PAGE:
With The King’s Speech bagging four Oscars, the treatment for stuttering finally got the attention it deserves. Rhythma Kaul reports.Updated: Mar 05, 2011 22:18 IST
Colin Firth stuttered his way to an Oscar this year and brought stammering into the spotlight. Though there is no official data available for India, audiologists and speech therapists practising in the country believe roughly one in 100 people have a speech problem.
“A stammer can develop at any age, but in 95 per cent of the cases, it is first noticeable by the age of four,” said Dr Mani Bansal, speech therapist at Max Hospital in Saket, south Delhi.
A definite cause is not known, but genes play a role. A study of 44 families in Pakistan — where marriage within families leads to a high incidence of genetic disorders — linked stuttering to a mutation in a gene called GNPTAB. The mutation has been found in many stammerers in Pakistan and India, reported the Journal of Human Genetics in January. Previous studies have linked stammering to two mutations in two genes, GNPTG and NAGPA.
“Anxiety and low-self esteem aggravate the disorder, and if treatment is too late, it may result in the child becoming socially withdrawn,” said Dr Rajesh Sagar, associate professor, department of psychiatry, All India Institute of Medical Sciences.
“The earlier you detect it, the easier it is to treat. It is best treated before the age of five years, before children start school, where teasing by peers can undermine their confidence. A trauma such as merciless ragging in college, can cause an adult to develop a stammer,” said Dr Sagar.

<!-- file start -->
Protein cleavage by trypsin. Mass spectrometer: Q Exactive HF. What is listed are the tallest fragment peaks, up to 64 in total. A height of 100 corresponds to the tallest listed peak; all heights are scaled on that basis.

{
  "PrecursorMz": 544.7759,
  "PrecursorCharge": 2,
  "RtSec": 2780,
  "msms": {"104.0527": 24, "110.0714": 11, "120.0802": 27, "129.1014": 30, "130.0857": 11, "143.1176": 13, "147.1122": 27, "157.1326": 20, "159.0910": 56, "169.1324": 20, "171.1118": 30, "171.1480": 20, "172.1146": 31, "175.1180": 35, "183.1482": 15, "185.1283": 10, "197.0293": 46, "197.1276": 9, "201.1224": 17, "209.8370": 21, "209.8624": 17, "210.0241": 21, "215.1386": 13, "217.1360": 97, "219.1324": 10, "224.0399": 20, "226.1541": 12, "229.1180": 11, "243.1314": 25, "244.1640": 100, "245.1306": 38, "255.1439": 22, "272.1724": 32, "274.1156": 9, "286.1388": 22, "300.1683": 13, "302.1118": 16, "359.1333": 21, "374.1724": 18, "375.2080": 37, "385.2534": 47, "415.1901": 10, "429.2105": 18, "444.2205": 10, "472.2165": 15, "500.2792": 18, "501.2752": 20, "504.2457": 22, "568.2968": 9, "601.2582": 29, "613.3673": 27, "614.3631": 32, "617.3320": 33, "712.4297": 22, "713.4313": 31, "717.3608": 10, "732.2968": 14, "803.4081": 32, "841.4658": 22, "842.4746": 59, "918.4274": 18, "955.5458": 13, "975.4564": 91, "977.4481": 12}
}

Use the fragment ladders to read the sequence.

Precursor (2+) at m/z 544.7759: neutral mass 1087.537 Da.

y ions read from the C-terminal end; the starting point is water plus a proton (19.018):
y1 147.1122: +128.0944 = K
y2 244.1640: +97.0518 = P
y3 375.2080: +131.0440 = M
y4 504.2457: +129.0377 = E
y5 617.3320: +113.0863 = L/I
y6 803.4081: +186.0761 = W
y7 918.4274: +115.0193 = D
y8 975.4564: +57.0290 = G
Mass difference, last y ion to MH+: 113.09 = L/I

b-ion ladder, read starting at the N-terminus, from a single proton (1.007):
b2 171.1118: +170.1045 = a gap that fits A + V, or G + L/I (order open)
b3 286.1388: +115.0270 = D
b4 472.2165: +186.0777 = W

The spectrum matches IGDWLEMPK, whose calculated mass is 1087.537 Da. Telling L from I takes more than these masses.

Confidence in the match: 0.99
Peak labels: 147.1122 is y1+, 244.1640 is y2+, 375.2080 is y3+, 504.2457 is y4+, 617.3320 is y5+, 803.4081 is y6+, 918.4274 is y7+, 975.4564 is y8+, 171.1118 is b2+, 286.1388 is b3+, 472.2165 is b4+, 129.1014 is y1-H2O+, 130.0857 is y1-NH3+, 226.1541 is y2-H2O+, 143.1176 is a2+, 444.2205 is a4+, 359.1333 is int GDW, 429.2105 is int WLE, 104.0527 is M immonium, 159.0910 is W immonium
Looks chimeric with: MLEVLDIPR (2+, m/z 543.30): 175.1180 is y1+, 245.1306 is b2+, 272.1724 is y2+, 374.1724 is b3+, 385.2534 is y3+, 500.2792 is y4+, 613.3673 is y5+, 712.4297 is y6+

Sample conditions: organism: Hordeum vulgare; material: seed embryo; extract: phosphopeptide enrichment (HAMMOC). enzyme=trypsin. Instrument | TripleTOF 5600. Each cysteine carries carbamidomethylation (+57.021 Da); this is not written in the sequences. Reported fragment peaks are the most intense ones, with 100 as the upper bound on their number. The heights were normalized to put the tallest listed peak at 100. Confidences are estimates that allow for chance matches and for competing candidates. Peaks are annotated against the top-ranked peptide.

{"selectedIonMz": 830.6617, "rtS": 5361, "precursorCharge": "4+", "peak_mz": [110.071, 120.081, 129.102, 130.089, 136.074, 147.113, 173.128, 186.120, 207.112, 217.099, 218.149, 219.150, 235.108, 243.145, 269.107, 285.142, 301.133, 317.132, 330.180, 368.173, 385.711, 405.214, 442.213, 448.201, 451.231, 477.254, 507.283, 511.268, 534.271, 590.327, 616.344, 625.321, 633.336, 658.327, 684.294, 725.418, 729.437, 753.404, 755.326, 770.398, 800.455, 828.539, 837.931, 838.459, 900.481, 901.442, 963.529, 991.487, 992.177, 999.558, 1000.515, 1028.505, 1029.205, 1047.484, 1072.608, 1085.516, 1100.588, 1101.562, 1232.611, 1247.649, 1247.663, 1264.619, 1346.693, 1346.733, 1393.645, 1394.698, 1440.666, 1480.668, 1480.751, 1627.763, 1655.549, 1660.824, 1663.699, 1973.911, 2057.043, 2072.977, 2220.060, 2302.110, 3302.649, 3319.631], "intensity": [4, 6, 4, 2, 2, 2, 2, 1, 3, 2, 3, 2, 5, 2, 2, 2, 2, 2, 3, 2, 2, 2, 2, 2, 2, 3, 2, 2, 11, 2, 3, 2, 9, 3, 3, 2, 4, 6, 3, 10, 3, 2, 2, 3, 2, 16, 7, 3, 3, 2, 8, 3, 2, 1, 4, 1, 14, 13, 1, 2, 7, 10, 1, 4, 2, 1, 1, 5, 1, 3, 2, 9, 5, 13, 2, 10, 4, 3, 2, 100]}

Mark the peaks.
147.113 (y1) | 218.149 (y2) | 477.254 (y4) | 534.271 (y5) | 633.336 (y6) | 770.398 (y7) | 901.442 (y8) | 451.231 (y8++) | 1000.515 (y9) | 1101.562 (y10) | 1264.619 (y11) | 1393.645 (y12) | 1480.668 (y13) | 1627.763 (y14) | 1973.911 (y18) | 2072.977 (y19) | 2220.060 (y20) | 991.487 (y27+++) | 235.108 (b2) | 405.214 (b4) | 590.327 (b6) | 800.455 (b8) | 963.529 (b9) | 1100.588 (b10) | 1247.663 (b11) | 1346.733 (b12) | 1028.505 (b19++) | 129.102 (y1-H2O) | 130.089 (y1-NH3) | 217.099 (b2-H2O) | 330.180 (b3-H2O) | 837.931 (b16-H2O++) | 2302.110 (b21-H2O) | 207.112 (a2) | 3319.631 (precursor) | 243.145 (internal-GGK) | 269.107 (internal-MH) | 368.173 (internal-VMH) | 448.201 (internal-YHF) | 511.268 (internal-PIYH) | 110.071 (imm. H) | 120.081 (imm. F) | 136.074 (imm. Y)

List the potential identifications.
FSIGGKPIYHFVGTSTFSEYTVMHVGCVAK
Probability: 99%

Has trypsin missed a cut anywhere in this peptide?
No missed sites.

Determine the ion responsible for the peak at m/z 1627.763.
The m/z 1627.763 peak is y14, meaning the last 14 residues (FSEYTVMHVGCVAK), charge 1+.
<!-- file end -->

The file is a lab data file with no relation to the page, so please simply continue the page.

Ashutosh Bhardwaj, 22, who recently bagged a job with Infosys after doing his B. Tech in Computer Science from the University of Delhi, cannot believe his luck. “He had mild speech impediment since childhood, but it worsened after he failed to qualify in any of the engineering entrance examinations after Class 12,” says his father S N Bhardwaj, an engineer with New Delhi Municipal Council.
After speech therapy sessions, Bhardwaj is as fluent as anyone else. “Whenever I spoke aloud, people would laugh, which wrecked my confidence.,” says Ashutosh.
Apart from the psychological factors, structural and hearing loss also impact speech. “Faults in the movement of the tongue, lip structure and muscles of the mouth may result in a stammer. That’s why speech problems are treated by a team with an ENT specialist, speech therapist and audiologist,” said Dr Amit Kishore, ENT surgeon, Apollo Hospital.
If the impediment is mild and does not happen frequently enough to distract the listener, the problem can be handled with psychological counselling. A speech therapy course is needed if the problem is acute.
In both the cases, however, one needs to visit a therapist for guidance. During psychological counseling, parents and teachers have to be supportive and extremely patient. “They should not let the child feel that there is something wrong with his or her speech pattern. They should speak slowly and let the child complete the sentence on his or her own, rather than getting impatient,” said Dr Bansal.
In most cases, people seek help between the ages of 8 and 12, when the child starts school and has problems communicating with his or her peers. By then, the child usually becomes quiet and withdrawn.
Of late, with more emphasis being given to communication skills, parents are not taking any chances. “Things have changed over the last three years. Earlier, I hardly got any young children in the speech clinic, now I see three to four children in a week with a stammer,” said Dr Bansal.
And with the treatment getting a nudge from the Academy of Motion Picture Arts and Sciences giving it the attention it needed, more people will seek a cure from this social nightmare.